Fang believes that Bayer cultivated relationships with honey bee scientists to covertly sway research outcomes and discourse. He cites cases where industry provided researchers with financial support that coincided with what he saw as a suspicious shift in rhetoric away from pesticide-blaming and toward varroa-blaming for dwindling colony health. “The greatest public relations coup,” writes Fang, “has been the push to reframe the debate around bee decline to focus only on the threat of varroa mites.”
He specifically targets Dennis vanEngelsdorp, a professor at the University of Maryland, criticizing him for shifting his research away from neonicotinoids and toward varroa — a diversion, Fang claims, linked to his relationship with Monsanto and Bayer. Dr. vanEngelsdorp was part of Monsanto’s honey bee advisory council, and his initiatives have been funded in part by a nonprofit, Project Apis m., to which Bayer is a major donor.
I can’t speak to the researchers’ integrity for every instance Fang discusses — conflicts of interest do exist, and it’s up to each individual researcher to check their bias and uphold the scientific method. There are instances where companies like Crop Life have pressured researchers to talk more about varroa and less about pesticides. But using these specific examples to invalidate all research that has been funded by agrochemical companies is overreaching. In most cases, the companies remain hands-off and let the researchers do their jobs.
Fang portrays all bee scientists as puppets, lured by the promise of financial aid. He also calls out Dr. Cynthia Scott-Dupree — a Canadian researcher at the University of Guelph — because she published a landmark field trial concluding that the neonicotinoid pesticide, clothianidin, had no significant effect on colony health when applied to canola.1 Fang pointed to the fact that Scott-Dupree held a grant from Bayer as a mark questioning her motives.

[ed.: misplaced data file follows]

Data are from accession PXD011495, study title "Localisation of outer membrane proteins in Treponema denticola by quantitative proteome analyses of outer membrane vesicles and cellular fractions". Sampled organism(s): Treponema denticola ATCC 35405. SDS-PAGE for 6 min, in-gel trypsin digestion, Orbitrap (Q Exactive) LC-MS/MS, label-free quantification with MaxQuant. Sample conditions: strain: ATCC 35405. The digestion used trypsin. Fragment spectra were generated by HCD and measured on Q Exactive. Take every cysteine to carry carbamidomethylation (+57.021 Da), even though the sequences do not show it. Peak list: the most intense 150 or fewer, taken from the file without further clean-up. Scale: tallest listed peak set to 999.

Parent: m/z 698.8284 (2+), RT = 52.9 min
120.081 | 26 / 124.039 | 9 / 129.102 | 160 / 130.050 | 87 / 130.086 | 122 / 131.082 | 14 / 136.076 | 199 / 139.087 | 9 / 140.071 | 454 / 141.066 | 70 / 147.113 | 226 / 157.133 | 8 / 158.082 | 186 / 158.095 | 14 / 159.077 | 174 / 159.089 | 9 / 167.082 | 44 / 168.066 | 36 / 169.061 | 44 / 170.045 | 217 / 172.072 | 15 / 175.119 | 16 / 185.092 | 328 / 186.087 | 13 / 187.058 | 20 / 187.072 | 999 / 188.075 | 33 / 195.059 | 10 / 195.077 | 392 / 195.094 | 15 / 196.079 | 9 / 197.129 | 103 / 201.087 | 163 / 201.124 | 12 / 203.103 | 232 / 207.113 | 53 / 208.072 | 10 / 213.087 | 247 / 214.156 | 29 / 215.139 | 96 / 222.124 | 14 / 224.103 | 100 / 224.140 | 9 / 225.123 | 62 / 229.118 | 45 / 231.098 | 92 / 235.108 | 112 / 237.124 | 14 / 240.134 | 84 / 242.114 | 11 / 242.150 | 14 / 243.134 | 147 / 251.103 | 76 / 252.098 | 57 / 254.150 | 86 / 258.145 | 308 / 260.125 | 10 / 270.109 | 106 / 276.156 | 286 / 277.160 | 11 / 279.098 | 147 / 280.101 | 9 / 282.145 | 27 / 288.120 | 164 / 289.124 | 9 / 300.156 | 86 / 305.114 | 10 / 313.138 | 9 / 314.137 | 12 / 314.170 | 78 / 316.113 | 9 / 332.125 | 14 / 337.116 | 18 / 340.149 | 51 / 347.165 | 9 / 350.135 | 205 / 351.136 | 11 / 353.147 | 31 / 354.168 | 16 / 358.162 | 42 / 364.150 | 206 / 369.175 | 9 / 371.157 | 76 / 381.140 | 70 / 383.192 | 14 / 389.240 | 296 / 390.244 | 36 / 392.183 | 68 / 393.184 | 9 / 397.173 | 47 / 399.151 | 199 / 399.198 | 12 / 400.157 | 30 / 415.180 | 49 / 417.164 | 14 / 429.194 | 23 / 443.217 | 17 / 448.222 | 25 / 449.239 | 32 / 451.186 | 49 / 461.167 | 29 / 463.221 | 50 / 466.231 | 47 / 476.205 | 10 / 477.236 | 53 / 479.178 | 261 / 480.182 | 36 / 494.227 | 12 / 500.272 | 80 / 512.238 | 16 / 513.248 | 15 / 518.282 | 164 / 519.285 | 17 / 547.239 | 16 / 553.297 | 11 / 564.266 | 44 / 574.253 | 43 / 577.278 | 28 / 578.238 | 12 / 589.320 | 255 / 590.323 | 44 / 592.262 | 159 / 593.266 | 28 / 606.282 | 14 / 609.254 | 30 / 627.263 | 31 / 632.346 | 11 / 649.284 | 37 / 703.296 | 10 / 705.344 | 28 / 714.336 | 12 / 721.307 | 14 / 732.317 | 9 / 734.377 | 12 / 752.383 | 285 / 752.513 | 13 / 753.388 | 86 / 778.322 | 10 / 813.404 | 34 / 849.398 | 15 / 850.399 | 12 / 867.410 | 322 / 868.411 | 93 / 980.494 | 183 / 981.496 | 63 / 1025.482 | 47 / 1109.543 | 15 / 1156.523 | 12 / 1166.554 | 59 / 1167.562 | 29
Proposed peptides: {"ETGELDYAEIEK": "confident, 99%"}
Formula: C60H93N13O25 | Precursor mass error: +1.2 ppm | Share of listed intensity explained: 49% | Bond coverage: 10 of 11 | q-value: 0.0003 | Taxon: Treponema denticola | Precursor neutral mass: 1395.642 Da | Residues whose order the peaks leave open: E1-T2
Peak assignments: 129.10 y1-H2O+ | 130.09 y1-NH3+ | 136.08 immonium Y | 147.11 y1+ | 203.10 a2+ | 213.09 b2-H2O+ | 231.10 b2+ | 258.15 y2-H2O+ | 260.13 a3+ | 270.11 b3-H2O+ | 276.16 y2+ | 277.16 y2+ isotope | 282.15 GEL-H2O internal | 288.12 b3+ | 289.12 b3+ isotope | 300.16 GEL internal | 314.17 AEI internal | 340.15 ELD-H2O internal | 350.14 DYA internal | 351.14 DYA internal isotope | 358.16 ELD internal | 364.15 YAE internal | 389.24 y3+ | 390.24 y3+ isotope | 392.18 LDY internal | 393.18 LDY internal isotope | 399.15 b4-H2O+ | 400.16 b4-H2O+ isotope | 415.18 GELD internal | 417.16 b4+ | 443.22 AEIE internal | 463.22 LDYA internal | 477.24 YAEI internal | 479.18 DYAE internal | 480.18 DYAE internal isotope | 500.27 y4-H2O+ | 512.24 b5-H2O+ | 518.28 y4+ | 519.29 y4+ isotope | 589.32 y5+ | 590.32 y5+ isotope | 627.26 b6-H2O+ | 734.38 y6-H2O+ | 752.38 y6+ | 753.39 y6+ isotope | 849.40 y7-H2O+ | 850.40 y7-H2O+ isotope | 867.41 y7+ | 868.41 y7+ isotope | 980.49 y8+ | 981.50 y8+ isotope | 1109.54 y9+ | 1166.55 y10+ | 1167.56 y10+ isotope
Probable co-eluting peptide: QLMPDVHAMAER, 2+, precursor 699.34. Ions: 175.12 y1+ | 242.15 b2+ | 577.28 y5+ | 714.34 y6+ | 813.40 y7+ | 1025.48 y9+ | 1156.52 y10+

“In my 34-year career, I’ve never been asked to change my data,” Scott-Dupree says. “I was never told by Bayer what I should be working on, and they never told me what I could or couldn’t publish. I’m not willing to lower my standards for any amount of money.”
Other scientists, including Dr. Mark Winston — one of the most widely revered honey bee researchers in Canada — don’t hesitate to vouch for her scientific integrity. Scott-Dupree’s Chair in Sustainable Pest Management, funded by Bayer, did not come with any salary reward nor control over her experimental designs, research methods, or dissemination of results.
Scott-Dupree clarifies. “I could have taken some money as salary, but I didn’t. I knew that people would try to insinuate that I was getting some kind of kickback.” And while some criticized her experimental methods, that is part of normal scientific discourse. The story is not so simple as “it was funded by Bayer, therefore it’s junk science.”
“The fact that she [Scott-Dupree] found a result that the pesticide industry might like doesn’t mean she was manipulated,” Winston argues. He posits that the motivation for agrochemical companies to fund external research is not to manipulate scientists — it’s to create a philanthropic image. “They [corporations] care about being seen as good citizens,” he says. “I don’t think they actually care about the results, or they wouldn’t give us all that money.” After all, pesticide-pollinator research most commonly unearths negative outcomes, rather than pesticide safety. “If the [pesticide] industry is so good at manipulating us,” he points out, “why are there so many papers on the risks of neonics?”
The article in The Intercept makes researchers out to be gullible or spineless for accepting financial support from agrochemical giants. But when I asked ….